Some plays stand the test of time. Some plays don't. In 1973, Peter Shaffer's Equus took the theater world by storm, garnering award after award and running for more than 1,000 performances on Broadway.
Thirty years later, Shaffer's story about Alan Strang, a 17-year-old boy guilty of blinding six horses, and Martin Dysart, Strang's burned-out analyst, still conjures up the same difficult, emotionally charged questions. It's still a heady, targeted indictment of commercialization. It's still a stomach-turning portrait of sexual repression, the loss of passion, and the exile of God. But many things have changed in the last 30 years, and somehow Shaffer's play has come to seem less like a thorough scouring of our collective psyche and more like a snipe hunt. It's not the production either, as Rhodes has done a fantastic job mounting this difficult, iconic play, sacrificing only its most sensational elements (presumably) for the sake of decency.
But times have changed. Audiences have changed. Daily headlines have changed, and as awful as it may sound to say such a thing, blinding horses hardly rates when compared to typical adolescent crimes of the day. And while Equus may still speak to a post-Columbine audience, the language used is overly familiar. Equus has, no doubt, stood the test of time, but history has rendered it somehow smaller than it once was -- and less devastating.
Strang's parents alternately blame and forgive one another for their child turning out so badly. The father is a socialist and an atheist who is certain that the religious mumbo jumbo his wife espouses has ruined the boy's mind. He preaches a philosophy of self-improvement and self-reliance. He removes a disturbing picture of the bloody, flagellated Christ from the boy's room, replacing it with the more benign picture of a horse, thus beginning the boy's equine fixation. There are moments when Mrs. Strang blames her husband for his godlessness, but she has come to believe that her son's horrific actions are a part of something that is uniquely him: something that can't be blamed on anyone or anything. A pair of students -- Kendall Karcher and Amy Gray -- have undertaken these difficult roles. They avoid any excessive age makeup or any attempts to affect agedness. Instead, they immerse themselves in Shaffer's dialogue, and in doing so, become totally believable as characters more than twice their age.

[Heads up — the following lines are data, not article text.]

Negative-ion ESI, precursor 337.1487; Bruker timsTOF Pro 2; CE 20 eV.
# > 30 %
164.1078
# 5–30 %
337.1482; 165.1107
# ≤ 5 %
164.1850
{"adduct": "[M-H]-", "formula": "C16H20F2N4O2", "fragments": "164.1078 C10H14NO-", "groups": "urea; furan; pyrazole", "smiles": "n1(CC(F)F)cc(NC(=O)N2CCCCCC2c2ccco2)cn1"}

As Alan Strang, Anders Reynolds remains an enigma. In Reynolds' hands Strang becomes a charming young psychopath who communicates by singing television jingles. He is desperate to actually become a part of the horse: for rider and beast to merge and evolve into one, perfect Godlike being. Reynolds' performance is crisp and uncluttered by the histrionics often associated with the role.
The biggest surprise of this production is David Jilg's performance as Dysart. Jilg is a costume- and set-designer by trade, who occasionally makes forays into the world of directing. As an actor, this marks his McCoy Theatre debut. His is a sometimes astonishing performance, free of all the navel-gazing that can make Shaffer's verbose play drag on and on. Jilg knows that even a man in the throws of professional menopause can still keep his wit about him.
Shaffer's final prognosis is that we live in a world where there is no room for spiritual ecstasy. Religion treats sex as a sinful thing to be avoided at all costs by anyone who is not married and trying to make a baby. And religion itself has been stripped of its more ecstatic elements, leaving Dysart to dream that he is an ancient Greek priest sacrificing children to his bloodthirsty gods. Much emphasis is placed on the commodification of passion and how its absence from our daily lives can become a force for horrible destruction. And it is that very premise that rings untrue, at least for a contemporary American audience. We know too well that spiritual ecstasy can lead to atrocity as surely as its absence. How else does one explain suicide bombings? How does one explain fundamentalist attacks on abortion clinics, and so forth. Also, we now have a greater understanding of the complexities of teenage society, an aspect of Strang's life all but ignored by Shaffer.
Director Cookie Ewing has done a fine job ensuring that this production never gets bogged down in its own psychobabble. But, at times, it's just an unavoidable byproduct of dated theory.
Laura Cannon's set is a handsome thrust. Using the simplest lines she implies the facade of a stable without ever overstating her case or veering off into heavy-handed symbolism. Cannon has always preferred to keep the set simple and to let the lighting do the bulk of the work. Equus is no exception. n